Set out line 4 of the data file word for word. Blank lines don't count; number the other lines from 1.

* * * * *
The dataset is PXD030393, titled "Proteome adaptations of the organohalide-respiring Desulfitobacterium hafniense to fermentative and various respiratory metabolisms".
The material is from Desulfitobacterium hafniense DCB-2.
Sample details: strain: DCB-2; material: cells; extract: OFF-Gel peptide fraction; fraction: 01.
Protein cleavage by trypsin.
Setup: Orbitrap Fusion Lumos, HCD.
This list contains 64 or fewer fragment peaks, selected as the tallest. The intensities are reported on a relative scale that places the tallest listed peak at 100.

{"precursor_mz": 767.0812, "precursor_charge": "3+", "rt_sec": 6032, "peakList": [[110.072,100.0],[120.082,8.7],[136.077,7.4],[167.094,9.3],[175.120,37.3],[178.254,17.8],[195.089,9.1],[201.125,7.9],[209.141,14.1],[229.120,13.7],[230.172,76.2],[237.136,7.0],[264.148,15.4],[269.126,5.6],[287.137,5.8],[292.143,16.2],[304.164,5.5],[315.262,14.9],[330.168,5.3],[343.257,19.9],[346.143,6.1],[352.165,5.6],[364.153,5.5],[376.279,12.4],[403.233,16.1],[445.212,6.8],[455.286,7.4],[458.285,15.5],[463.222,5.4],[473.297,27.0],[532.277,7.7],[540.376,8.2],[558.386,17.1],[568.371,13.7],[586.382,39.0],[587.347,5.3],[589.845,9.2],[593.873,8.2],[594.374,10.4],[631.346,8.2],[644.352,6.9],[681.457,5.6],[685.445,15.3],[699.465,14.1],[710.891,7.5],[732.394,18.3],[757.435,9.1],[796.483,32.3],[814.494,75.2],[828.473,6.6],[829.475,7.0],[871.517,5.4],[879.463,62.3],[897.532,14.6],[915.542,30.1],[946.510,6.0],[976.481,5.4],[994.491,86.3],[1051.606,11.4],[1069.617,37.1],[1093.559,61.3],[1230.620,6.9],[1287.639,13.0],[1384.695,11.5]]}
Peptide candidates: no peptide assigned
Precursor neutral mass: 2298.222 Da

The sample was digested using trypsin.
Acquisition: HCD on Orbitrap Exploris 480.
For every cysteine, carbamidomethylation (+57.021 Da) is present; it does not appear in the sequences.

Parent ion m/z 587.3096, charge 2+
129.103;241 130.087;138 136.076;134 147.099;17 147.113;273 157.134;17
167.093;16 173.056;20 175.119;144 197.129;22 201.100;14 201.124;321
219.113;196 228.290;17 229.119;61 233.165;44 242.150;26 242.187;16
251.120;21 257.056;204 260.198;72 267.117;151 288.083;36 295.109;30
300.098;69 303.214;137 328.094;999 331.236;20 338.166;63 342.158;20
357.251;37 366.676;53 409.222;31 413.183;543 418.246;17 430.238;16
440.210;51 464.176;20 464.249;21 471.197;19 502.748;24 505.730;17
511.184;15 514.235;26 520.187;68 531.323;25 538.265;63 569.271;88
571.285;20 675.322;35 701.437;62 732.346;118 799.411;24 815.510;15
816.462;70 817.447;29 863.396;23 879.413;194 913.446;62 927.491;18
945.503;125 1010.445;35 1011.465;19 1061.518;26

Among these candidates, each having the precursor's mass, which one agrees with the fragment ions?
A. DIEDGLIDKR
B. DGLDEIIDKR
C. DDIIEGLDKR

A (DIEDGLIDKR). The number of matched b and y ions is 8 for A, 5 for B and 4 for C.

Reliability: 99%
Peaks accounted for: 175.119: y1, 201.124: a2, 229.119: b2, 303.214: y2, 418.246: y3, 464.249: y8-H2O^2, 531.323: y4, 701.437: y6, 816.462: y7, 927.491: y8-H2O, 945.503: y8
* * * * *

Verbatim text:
Protein cleavage by trypsin.